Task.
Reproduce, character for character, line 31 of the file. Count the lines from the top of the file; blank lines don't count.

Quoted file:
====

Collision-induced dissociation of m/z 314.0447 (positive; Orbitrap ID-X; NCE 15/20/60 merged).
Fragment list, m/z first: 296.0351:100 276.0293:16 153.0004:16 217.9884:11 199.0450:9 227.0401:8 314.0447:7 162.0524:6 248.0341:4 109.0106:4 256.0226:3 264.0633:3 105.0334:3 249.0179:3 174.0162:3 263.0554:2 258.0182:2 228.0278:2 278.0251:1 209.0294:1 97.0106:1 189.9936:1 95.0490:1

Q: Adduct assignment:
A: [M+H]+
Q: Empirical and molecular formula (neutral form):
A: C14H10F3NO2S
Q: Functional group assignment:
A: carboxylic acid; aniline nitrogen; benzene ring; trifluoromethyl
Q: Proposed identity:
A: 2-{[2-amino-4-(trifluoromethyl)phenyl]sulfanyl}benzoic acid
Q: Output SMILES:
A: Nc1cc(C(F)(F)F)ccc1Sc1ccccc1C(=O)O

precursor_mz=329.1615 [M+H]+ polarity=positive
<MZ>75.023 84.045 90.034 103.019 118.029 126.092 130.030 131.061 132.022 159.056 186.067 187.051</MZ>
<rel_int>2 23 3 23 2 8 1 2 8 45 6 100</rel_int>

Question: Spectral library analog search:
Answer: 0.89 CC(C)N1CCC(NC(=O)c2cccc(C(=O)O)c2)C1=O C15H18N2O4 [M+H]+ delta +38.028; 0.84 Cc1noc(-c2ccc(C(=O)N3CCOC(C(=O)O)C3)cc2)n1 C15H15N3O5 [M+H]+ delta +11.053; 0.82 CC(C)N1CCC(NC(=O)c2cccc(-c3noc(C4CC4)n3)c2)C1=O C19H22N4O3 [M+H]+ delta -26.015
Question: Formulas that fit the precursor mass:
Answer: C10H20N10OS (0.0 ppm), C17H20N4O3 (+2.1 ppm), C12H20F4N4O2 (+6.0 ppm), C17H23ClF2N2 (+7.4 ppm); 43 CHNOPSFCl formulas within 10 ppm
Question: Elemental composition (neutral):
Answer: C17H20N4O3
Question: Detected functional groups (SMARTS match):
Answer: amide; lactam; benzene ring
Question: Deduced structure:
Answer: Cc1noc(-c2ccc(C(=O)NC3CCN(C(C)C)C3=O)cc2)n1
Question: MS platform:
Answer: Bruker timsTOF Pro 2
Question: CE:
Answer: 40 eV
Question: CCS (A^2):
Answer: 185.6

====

Answer: 185.6